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Old 12-05-2011, 06:08   #46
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Re: What do you Zinc?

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Originally Posted by GordMay View Post
You don’t appear to understand how sacrificial anodes work, and you're absolutely wrong.

The amount of protection a zinc anode provides depends on its surface area. It takes a zinc with about 1% the surface area of the metal it’s protecting.
The longevity of a sacrificial zinc anode is a function of its weight and composition.

As an anode is “consumed”, it loses both mass and surface area, reducing it’s electrical effectiveness.

Sacrificial Anodes: Aluminium Sacrificial Anodes,Zinc Sacrificial Anodes,Magnesium Sacrificial Anodes,Bracelet anodes,Cathodic Protection Systems

Anode - Calculation

http://www.performancemetals.com/ima...m%20Anodes.pdf
I'm with you on this one Gord. This is one of the least understood parts of boating and I've yet to meet anyone who knows for sure a lot of the issues that come up with properly protecting a boat...me included.

What I do know is the way to test to see if there is enough zinc on a piece of metal is to use a multi-meter and a Silver-Silver Chloride electrode. I bought one at WM years ago and test not only my boats but many others as well. This is the science to the arguement whether or not a piece of metal is protected...but how the boat is zinced and wired and futher protected in all situations is still black majic.


When your system works...that's great right up to the point where something changes...then it gets expensive. The only sure fire method is constant vigilance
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Old 12-05-2011, 06:46   #47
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Re: What Do You Zinc ?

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Originally Posted by aboutgone View Post
And zinc's do nothing on the shaft in the engine room!!!!!
This is absolutely NOT the case!!!

In the photo I posted, you can see that the doughnut zinc is nestled up against the SS rotor on my PSS shaft seal, (with a very thin bead of caulk on their faces).

The SS rotor had previously slid up the shaft, because the rotor's set screws had become rounded. This let about a foot of water into the boat, and if we had not been a trimaran, it would've sunk!

After replacing the rotor, I put on the interior zinc as a "back up", to make sure the SS rotor can NOT move again. THIS Zinc has NOTHING to do with the prevention of galvanic corrosion, And I suggest that anyone with a PSS dripless shaft seal, install the backup zinc in this location. It's cheap insurance!

FOR CORROSION PREVENTION:

In the photo, you can see the "shaft brush". This electrically connects the top, "interior" part of the bronze strut, to the shaft, with a section of wire. (Connecting the wire to the engine itself is unreliable, due to "hit & miss" continuity, created by greased transmission bearings). With the Strut now connected to the shaft "electrically", the shaft zinc that is just forward of the prop, protects the prop, shaft, AND strut!

Mark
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Old 12-05-2011, 14:58   #48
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Re: What Do You Zinc ?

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Originally Posted by Mark Johnson View Post
This is absolutely NOT the case!!!

In the photo I posted, you can see that the doughnut zinc is nestled up against the SS rotor on my PSS shaft seal, (with a very thin bead of caulk on their faces).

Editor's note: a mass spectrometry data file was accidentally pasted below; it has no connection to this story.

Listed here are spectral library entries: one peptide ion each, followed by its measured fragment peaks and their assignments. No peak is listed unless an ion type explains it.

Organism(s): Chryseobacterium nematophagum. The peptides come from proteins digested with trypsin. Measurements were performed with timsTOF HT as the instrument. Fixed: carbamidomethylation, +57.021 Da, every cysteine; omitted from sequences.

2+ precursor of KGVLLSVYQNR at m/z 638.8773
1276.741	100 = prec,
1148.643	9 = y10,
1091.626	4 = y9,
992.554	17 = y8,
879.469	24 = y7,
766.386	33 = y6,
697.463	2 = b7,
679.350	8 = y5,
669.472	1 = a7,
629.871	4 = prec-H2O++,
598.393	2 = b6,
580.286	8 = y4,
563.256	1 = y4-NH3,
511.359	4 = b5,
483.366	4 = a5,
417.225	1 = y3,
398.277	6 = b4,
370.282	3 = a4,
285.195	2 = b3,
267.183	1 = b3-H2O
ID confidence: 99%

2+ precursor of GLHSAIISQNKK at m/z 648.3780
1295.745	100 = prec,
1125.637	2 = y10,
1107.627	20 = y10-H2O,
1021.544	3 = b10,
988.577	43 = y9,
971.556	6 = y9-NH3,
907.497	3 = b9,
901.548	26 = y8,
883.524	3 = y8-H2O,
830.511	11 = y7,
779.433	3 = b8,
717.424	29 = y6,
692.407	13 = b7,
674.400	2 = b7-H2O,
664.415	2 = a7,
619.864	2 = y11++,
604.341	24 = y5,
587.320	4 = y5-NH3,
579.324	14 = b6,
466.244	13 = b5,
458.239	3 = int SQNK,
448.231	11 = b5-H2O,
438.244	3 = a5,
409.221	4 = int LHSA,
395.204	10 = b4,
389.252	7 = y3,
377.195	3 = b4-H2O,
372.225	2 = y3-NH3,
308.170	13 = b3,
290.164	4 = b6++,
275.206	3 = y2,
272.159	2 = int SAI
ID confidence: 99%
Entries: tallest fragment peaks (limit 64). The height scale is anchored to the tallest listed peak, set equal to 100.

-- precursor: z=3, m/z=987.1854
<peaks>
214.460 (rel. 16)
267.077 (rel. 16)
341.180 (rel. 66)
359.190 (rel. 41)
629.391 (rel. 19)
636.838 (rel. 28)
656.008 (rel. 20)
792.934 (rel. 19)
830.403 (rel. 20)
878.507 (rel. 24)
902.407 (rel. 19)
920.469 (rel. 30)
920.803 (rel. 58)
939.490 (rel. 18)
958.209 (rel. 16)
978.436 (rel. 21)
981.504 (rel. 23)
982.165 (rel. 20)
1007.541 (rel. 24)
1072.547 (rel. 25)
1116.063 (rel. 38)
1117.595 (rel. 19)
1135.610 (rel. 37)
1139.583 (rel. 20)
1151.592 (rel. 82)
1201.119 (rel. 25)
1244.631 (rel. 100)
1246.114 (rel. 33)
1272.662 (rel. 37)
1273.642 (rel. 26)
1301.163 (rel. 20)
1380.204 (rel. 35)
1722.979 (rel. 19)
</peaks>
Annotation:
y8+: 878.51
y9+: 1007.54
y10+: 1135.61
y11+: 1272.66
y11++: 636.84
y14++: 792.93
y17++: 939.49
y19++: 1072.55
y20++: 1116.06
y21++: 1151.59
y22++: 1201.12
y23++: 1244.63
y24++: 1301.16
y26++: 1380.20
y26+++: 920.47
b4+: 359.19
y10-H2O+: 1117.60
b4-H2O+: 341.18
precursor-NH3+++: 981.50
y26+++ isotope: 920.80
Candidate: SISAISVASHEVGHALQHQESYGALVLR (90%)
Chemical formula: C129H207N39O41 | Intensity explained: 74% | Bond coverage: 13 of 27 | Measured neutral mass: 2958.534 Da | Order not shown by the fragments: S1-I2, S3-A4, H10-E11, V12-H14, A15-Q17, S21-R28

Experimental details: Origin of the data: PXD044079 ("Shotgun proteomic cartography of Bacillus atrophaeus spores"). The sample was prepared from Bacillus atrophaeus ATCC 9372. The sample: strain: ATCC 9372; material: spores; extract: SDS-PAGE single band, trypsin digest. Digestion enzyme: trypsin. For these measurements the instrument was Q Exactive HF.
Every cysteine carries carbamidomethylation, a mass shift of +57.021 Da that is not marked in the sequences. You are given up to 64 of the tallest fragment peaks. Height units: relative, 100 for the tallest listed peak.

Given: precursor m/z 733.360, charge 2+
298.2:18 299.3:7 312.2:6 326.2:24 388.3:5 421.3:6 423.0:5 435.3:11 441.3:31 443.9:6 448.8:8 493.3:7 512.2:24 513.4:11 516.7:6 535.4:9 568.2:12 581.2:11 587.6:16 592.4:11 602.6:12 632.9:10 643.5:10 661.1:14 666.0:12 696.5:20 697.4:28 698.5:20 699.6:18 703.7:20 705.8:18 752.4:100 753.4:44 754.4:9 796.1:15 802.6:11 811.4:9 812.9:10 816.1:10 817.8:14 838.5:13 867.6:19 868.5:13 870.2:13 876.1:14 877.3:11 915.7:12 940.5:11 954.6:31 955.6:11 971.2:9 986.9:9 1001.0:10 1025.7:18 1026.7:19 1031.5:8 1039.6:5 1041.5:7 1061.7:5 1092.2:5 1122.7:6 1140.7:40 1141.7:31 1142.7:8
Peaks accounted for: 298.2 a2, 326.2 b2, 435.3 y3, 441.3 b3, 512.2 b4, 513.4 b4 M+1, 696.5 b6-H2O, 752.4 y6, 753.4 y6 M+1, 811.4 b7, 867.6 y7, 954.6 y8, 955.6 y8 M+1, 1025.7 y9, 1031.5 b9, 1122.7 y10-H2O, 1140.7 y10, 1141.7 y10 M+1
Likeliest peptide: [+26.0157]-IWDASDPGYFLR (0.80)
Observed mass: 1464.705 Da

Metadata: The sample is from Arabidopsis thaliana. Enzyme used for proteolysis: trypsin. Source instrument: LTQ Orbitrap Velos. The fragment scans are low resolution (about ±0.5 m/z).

The SS rotor had previously slid up the shaft, because the rotor's set screws had become rounded. This let about a foot of water into the boat, and if we had not been a trimaran, it would've sunk!

After replacing the rotor, I put on the interior zinc as a "back up", to make sure the SS rotor can NOT move again. THIS Zinc has NOTHING to do with the prevention of galvanic corrosion, And I suggest that anyone with a PSS dripless shaft seal, install the backup zinc in this location. It's cheap insurance!

FOR CORROSION PREVENTION:

In the photo, you can see the "shaft brush". This electrically connects the top, "interior" part of the bronze strut, to the shaft, with a section of wire. (Connecting the wire to the engine itself is unreliable, due to "hit & miss" continuity, created by greased transmission bearings). With the Strut now connected to the shaft "electrically", the shaft zinc that is just forward of the prop, protects the prop, shaft, AND strut!

Mark
good idea on the zinc...tough to keep those PSS set screws in place.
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Old 12-05-2011, 15:25   #49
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Re: What Do You Zinc ?

Psneeld,

In my case, the set screw had not actually backed up, as I had another one behind it in the hole to "lock it".

My mistake was this... I had occasionally used the rotor to "hand turn" the shaft when cleaning up the engine compartment, including the salt crust on the carbon face. WRONG!!!

The shaft is Aquamet 22, which is a VERY hard alloy of SS! It is so much harder than the SS grub screws, that rather than dimple the shaft when I tighten the screws, it was just slightly crushing the end of the screw. NOT very secure, but probably good enough if I hadn't hand turned the shaft with the SS rotor. (There was VERY little force involved here).

The Zinc is VERY secure and really solves the problem nicely. I now turn the shaft by the much more secure Zinc.

Learning what I did about the insecurity of the little set screws, I have also replaced them elsewhere, where they really matter, with tapped threads and a #10 or 1/4" machine screw... (Stanton bases, bimini top frames, etc.)

Mark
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